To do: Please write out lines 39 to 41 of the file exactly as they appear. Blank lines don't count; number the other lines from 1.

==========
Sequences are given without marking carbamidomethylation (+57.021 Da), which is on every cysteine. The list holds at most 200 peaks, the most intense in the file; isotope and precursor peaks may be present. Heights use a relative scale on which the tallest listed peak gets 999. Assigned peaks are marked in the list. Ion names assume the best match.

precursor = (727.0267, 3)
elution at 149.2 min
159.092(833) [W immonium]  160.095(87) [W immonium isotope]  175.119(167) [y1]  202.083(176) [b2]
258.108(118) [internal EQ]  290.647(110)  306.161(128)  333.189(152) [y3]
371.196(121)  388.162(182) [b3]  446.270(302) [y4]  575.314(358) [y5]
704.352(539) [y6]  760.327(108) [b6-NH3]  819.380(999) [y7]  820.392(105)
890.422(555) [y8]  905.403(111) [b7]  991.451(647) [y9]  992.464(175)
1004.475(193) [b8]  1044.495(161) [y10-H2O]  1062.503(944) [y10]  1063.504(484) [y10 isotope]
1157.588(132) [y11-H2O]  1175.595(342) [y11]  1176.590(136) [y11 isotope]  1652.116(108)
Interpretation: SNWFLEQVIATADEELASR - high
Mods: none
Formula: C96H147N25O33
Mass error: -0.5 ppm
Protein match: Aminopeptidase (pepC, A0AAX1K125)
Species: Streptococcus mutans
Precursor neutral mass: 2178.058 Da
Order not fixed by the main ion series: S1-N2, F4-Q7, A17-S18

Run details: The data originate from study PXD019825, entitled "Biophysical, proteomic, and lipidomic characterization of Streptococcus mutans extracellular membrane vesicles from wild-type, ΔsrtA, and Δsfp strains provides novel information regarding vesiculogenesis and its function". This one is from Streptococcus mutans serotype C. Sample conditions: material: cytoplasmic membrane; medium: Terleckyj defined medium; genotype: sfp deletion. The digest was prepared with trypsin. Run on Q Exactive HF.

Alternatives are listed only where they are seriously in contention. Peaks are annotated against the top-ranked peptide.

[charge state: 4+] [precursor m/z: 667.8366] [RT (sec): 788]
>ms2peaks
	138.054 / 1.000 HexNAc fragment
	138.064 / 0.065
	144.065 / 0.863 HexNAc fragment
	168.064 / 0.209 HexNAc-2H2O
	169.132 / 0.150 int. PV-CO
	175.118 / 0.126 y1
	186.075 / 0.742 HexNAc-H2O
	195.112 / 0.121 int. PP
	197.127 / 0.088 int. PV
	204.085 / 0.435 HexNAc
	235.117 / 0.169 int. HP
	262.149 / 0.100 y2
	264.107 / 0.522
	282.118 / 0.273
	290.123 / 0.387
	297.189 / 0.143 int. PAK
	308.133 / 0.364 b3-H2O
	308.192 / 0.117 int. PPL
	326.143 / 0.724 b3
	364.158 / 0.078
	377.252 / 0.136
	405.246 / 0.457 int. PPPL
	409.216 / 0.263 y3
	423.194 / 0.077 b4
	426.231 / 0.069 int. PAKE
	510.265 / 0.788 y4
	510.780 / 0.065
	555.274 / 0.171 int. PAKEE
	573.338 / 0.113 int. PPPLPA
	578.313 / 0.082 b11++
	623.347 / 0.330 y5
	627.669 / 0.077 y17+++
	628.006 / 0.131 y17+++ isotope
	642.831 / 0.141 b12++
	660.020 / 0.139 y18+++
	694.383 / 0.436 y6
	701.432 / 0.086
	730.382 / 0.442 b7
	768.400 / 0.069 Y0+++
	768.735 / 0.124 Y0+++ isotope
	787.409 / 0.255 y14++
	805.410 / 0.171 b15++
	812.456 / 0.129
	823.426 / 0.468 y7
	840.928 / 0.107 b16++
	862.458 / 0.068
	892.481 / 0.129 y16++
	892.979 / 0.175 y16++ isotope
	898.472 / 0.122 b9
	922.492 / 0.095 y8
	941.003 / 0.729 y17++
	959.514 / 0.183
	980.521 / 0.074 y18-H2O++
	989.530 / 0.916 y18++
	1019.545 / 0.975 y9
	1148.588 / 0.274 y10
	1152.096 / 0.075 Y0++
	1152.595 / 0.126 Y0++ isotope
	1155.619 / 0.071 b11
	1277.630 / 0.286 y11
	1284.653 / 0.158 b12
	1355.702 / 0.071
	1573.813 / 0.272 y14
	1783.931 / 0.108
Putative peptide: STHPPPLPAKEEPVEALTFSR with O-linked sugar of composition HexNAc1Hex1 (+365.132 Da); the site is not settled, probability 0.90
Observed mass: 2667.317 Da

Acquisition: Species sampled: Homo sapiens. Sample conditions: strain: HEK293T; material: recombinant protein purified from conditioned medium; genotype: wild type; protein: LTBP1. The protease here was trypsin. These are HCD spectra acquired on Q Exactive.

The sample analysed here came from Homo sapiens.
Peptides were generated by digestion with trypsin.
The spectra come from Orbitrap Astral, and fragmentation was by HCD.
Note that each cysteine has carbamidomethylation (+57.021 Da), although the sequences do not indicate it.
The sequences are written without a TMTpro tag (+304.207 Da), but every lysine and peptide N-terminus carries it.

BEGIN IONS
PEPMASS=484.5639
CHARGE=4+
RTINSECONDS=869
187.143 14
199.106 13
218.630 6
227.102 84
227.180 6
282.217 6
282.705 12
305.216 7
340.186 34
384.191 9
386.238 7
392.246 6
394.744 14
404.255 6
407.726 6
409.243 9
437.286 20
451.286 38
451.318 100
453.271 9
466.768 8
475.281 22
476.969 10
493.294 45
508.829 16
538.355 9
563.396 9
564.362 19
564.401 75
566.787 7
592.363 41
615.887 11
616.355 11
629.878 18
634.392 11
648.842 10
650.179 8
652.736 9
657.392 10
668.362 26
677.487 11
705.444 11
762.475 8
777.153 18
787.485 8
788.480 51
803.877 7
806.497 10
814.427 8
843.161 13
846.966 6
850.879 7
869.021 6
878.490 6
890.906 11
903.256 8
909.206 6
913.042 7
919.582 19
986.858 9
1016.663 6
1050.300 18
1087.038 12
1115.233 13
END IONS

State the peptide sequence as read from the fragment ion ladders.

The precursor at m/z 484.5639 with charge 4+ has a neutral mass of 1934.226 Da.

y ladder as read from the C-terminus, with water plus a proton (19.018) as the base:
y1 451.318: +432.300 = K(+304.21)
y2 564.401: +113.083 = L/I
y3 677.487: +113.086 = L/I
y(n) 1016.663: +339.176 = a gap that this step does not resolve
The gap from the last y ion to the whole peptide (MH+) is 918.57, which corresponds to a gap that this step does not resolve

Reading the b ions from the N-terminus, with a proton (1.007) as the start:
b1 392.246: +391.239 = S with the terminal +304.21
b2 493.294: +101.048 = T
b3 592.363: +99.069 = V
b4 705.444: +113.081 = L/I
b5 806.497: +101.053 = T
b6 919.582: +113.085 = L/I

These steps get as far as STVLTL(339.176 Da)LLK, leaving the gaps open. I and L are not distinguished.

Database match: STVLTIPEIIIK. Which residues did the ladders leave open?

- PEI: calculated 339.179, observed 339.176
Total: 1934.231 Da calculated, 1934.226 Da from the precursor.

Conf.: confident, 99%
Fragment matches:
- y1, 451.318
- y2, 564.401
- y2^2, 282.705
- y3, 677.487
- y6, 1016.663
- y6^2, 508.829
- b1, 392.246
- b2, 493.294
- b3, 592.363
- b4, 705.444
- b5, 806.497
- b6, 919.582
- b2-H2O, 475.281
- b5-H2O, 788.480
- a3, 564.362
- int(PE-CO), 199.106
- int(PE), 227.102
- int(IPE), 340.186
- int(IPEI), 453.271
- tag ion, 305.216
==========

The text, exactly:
	308.133 / 0.364 b3-H2O
	308.192 / 0.117 int. PPL
	326.143 / 0.724 b3